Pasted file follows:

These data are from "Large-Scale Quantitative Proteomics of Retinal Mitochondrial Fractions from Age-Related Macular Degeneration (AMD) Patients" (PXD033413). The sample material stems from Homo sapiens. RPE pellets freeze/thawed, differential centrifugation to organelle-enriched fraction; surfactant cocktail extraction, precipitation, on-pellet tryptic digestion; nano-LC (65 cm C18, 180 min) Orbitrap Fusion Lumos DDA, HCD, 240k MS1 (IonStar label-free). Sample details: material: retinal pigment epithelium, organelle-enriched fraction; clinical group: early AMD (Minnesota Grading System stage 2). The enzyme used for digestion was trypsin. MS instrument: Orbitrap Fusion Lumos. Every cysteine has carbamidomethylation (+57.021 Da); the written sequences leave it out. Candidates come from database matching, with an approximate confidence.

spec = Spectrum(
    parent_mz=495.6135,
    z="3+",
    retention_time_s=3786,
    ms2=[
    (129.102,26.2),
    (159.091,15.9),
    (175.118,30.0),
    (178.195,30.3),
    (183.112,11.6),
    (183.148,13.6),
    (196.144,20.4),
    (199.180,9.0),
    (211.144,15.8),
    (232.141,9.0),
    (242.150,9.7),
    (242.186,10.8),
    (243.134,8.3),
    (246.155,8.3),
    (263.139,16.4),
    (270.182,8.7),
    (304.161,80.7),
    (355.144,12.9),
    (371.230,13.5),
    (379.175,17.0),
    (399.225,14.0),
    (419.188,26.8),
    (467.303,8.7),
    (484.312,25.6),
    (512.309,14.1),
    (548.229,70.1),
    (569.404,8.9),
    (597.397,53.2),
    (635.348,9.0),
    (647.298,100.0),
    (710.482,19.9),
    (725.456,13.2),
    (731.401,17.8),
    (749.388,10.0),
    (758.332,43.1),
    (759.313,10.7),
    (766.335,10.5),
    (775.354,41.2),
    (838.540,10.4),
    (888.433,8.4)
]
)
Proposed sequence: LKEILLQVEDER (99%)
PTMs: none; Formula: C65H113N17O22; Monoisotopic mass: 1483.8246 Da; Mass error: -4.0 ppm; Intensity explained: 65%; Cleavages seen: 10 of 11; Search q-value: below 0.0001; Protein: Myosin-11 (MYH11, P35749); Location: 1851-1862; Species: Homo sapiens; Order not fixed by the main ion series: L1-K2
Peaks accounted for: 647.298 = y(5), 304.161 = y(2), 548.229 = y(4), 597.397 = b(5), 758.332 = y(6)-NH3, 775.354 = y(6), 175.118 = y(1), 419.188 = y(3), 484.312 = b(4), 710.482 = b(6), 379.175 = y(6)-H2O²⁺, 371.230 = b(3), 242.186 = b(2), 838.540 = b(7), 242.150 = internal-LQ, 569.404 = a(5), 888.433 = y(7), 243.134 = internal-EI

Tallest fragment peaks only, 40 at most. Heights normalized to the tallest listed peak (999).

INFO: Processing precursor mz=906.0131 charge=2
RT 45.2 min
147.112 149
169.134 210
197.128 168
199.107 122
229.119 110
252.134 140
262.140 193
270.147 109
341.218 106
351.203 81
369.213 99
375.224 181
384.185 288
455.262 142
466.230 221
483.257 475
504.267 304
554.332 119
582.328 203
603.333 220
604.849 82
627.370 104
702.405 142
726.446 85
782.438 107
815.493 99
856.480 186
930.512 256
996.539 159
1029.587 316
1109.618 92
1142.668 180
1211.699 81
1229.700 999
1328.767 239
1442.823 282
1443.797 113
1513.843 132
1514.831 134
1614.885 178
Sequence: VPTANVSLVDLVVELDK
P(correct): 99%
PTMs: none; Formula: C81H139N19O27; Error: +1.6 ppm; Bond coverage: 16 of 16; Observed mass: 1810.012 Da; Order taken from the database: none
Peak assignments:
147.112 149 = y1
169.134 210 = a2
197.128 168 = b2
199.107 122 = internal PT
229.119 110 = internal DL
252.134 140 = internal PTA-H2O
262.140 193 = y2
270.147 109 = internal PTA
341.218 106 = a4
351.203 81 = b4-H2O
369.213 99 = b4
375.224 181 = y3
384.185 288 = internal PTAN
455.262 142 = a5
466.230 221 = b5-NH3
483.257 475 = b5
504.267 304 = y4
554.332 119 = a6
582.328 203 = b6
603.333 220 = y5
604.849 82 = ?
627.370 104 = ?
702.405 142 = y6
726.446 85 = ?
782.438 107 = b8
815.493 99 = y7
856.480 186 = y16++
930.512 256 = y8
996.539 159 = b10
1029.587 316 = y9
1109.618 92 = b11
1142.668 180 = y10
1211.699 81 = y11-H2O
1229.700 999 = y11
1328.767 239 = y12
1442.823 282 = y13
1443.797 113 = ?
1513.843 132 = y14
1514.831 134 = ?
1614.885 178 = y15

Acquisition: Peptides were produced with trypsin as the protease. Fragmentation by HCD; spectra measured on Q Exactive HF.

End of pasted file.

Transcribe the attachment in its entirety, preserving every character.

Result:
These data are from "Large-Scale Quantitative Proteomics of Retinal Mitochondrial Fractions from Age-Related Macular Degeneration (AMD) Patients" (PXD033413). The sample material stems from Homo sapiens. RPE pellets freeze/thawed, differential centrifugation to organelle-enriched fraction; surfactant cocktail extraction, precipitation, on-pellet tryptic digestion; nano-LC (65 cm C18, 180 min) Orbitrap Fusion Lumos DDA, HCD, 240k MS1 (IonStar label-free). Sample details: material: retinal pigment epithelium, organelle-enriched fraction; clinical group: early AMD (Minnesota Grading System stage 2). The enzyme used for digestion was trypsin. MS instrument: Orbitrap Fusion Lumos. Every cysteine has carbamidomethylation (+57.021 Da); the written sequences leave it out. Candidates come from database matching, with an approximate confidence.

spec = Spectrum(
    parent_mz=495.6135,
    z="3+",
    retention_time_s=3786,
    ms2=[
    (129.102,26.2),
    (159.091,15.9),
    (175.118,30.0),
    (178.195,30.3),
    (183.112,11.6),
    (183.148,13.6),
    (196.144,20.4),
    (199.180,9.0),
    (211.144,15.8),
    (232.141,9.0),
    (242.150,9.7),
    (242.186,10.8),
    (243.134,8.3),
    (246.155,8.3),
    (263.139,16.4),
    (270.182,8.7),
    (304.161,80.7),
    (355.144,12.9),
    (371.230,13.5),
    (379.175,17.0),
    (399.225,14.0),
    (419.188,26.8),
    (467.303,8.7),
    (484.312,25.6),
    (512.309,14.1),
    (548.229,70.1),
    (569.404,8.9),
    (597.397,53.2),
    (635.348,9.0),
    (647.298,100.0),
    (710.482,19.9),
    (725.456,13.2),
    (731.401,17.8),
    (749.388,10.0),
    (758.332,43.1),
    (759.313,10.7),
    (766.335,10.5),
    (775.354,41.2),
    (838.540,10.4),
    (888.433,8.4)
]
)
Proposed sequence: LKEILLQVEDER (99%)
PTMs: none; Formula: C65H113N17O22; Monoisotopic mass: 1483.8246 Da; Mass error: -4.0 ppm; Intensity explained: 65%; Cleavages seen: 10 of 11; Search q-value: below 0.0001; Protein: Myosin-11 (MYH11, P35749); Location: 1851-1862; Species: Homo sapiens; Order not fixed by the main ion series: L1-K2
Peaks accounted for: 647.298 = y(5), 304.161 = y(2), 548.229 = y(4), 597.397 = b(5), 758.332 = y(6)-NH3, 775.354 = y(6), 175.118 = y(1), 419.188 = y(3), 484.312 = b(4), 710.482 = b(6), 379.175 = y(6)-H2O²⁺, 371.230 = b(3), 242.186 = b(2), 838.540 = b(7), 242.150 = internal-LQ, 569.404 = a(5), 888.433 = y(7), 243.134 = internal-EI

Tallest fragment peaks only, 40 at most. Heights normalized to the tallest listed peak (999).

INFO: Processing precursor mz=906.0131 charge=2
RT 45.2 min
147.112 149
169.134 210
197.128 168
199.107 122
229.119 110
252.134 140
262.140 193
270.147 109
341.218 106
351.203 81
369.213 99
375.224 181
384.185 288
455.262 142
466.230 221
483.257 475
504.267 304
554.332 119
582.328 203
603.333 220
604.849 82
627.370 104
702.405 142
726.446 85
782.438 107
815.493 99
856.480 186
930.512 256
996.539 159
1029.587 316
1109.618 92
1142.668 180
1211.699 81
1229.700 999
1328.767 239
1442.823 282
1443.797 113
1513.843 132
1514.831 134
1614.885 178
Sequence: VPTANVSLVDLVVELDK
P(correct): 99%
PTMs: none; Formula: C81H139N19O27; Error: +1.6 ppm; Bond coverage: 16 of 16; Observed mass: 1810.012 Da; Order taken from the database: none
Peak assignments:
147.112 149 = y1
169.134 210 = a2
197.128 168 = b2
199.107 122 = internal PT
229.119 110 = internal DL
252.134 140 = internal PTA-H2O
262.140 193 = y2
270.147 109 = internal PTA
341.218 106 = a4
351.203 81 = b4-H2O
369.213 99 = b4
375.224 181 = y3
384.185 288 = internal PTAN
455.262 142 = a5
466.230 221 = b5-NH3
483.257 475 = b5
504.267 304 = y4
554.332 119 = a6
582.328 203 = b6
603.333 220 = y5
604.849 82 = ?
627.370 104 = ?
702.405 142 = y6
726.446 85 = ?
782.438 107 = b8
815.493 99 = y7
856.480 186 = y16++
930.512 256 = y8
996.539 159 = b10
1029.587 316 = y9
1109.618 92 = b11
1142.668 180 = y10
1211.699 81 = y11-H2O
1229.700 999 = y11
1328.767 239 = y12
1442.823 282 = y13
1443.797 113 = ?
1513.843 132 = y14
1514.831 134 = ?
1614.885 178 = y15

Acquisition: Peptides were produced with trypsin as the protease. Fragmentation by HCD; spectra measured on Q Exactive HF.